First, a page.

Friday, April 5, 2013

82: Clay Carson's In Struggle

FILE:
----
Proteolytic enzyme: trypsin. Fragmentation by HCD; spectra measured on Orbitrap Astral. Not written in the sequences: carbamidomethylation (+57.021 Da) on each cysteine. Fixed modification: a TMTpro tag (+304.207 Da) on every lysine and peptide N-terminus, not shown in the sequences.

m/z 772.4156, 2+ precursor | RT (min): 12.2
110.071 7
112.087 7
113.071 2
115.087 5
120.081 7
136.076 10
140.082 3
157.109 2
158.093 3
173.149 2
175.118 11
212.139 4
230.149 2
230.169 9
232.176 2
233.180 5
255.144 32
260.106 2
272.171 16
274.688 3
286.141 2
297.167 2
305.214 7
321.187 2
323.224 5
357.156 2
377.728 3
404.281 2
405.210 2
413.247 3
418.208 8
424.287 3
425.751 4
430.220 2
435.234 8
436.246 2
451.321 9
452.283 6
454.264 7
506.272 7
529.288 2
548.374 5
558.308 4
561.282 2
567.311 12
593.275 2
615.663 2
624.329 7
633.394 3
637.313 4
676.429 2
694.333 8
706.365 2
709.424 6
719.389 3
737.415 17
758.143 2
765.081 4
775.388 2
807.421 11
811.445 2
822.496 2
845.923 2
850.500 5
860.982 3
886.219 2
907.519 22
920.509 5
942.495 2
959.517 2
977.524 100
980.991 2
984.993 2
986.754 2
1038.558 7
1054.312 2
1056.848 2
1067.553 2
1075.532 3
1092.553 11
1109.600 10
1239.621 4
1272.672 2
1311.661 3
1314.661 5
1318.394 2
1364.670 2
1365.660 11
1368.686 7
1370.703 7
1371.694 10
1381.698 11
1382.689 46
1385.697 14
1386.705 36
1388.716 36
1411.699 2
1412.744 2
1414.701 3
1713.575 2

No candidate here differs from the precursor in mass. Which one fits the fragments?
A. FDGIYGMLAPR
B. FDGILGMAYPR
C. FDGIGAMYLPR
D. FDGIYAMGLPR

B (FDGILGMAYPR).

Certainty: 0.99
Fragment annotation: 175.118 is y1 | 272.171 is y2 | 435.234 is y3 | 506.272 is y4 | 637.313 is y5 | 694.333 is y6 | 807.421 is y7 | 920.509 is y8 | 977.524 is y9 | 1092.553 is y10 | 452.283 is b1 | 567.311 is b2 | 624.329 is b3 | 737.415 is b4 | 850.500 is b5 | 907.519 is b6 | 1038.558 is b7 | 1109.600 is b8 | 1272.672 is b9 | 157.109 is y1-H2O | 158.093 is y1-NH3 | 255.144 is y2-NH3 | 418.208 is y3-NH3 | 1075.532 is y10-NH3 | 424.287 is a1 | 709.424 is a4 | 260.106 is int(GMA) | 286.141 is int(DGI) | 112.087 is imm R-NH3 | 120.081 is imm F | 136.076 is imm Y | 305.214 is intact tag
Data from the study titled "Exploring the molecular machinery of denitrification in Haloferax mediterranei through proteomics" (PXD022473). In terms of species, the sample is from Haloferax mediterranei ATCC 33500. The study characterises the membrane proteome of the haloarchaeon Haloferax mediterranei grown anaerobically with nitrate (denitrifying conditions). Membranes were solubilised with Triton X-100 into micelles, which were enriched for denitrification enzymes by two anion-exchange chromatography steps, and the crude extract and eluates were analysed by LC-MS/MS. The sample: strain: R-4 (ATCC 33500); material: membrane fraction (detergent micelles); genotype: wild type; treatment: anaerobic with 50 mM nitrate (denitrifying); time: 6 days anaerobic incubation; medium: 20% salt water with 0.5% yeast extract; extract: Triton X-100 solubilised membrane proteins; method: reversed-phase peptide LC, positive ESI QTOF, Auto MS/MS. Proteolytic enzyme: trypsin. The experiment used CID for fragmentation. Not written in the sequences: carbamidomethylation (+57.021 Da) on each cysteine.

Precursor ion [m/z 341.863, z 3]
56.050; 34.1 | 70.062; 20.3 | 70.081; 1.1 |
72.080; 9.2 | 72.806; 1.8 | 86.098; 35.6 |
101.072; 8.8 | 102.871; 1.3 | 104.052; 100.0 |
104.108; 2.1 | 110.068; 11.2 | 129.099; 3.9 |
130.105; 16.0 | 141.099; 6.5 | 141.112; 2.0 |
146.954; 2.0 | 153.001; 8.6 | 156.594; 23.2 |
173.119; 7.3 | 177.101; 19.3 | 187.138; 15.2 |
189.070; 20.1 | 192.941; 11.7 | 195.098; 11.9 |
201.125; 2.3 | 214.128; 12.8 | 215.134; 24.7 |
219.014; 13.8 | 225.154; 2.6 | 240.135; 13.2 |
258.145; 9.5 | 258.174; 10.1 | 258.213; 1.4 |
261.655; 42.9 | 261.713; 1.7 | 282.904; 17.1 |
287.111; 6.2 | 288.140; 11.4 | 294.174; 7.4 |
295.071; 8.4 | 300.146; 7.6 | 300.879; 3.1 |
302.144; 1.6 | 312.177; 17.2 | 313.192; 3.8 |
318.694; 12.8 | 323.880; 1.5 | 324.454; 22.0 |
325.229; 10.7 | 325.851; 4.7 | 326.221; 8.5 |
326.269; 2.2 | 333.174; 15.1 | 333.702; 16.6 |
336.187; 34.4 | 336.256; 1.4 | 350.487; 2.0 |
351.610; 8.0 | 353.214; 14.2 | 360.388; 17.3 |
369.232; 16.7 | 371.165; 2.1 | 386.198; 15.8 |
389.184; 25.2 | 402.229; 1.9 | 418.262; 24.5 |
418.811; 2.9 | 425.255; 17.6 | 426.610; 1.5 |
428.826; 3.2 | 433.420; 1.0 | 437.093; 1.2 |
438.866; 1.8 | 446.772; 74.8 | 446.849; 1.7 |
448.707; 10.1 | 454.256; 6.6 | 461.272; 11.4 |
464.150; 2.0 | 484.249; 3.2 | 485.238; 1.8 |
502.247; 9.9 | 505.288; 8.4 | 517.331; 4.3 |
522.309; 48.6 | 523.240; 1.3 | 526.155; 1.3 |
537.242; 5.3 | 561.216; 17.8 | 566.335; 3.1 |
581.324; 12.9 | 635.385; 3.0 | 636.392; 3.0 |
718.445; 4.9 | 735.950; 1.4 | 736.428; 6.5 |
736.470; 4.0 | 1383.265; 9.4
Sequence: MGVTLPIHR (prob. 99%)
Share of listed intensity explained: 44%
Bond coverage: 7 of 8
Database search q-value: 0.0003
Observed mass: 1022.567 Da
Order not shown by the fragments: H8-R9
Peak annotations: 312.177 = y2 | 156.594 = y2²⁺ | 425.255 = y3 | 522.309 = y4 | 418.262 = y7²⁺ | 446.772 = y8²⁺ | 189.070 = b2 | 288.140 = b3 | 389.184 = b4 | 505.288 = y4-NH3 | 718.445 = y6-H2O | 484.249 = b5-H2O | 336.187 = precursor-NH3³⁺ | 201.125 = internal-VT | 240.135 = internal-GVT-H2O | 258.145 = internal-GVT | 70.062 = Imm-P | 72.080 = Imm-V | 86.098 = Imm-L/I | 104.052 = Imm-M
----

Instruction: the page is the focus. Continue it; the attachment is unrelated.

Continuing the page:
Clay Carson’s In Struggle: SNCC and the Black Awakening of the 1960s uses the trajectory of SNCC’s radicalism in the 1960s both to analyze the black civil rights movement as a historical struggle and to draw conclusions based on this struggle about social movements more generally.  He divides SNCC’s history into three broad segments: formation of a grassroots organization around the dual foci of non-violent protest strategies and socioeconomic programs to help poor rural Southern blacks; organizational centralization and internal strife related to a deepening understanding of the extent of structural racism in the United States and conflict over whether separatism or interracial collaboration would best address it; and a turn toward generating black power ideology and away from social programs that resulted in the failure of SNCC and a dissipation of the civil rights movement more generally.  As Carson assembles oral histories, meeting transcripts, newspaper accounts, and other sources into this general narrative, several historically contingent conclusions emerge.  First and foremost, Carson argues that the black civil rights movement (as SNCC) was most successful at effecting social change early in the movement, when it was able to balance individual interests with collective rights – hence Ella Baker’s “group-centered leaders” instead of “leader-centered groups.” Further, developing an ideology is important for sustaining a mass movement, but this ideology has to come from the ground up, not from the top down.  Hence, SNCC lost its constituency when it moved away from localized social and economic programs and toward flashy Black Power rhetoric.  And finally, Carson argues that radical separatism will not achieve social equality as well as interracial cooperation or cooperation with more liberal groups, both because it overemphasizes individualism and because it has little basis in the material reality of most potential constituents.  Carson’s history thus makes a compelling argument for grassroots activism and a federated structure as two characteristics of a successful social change organization.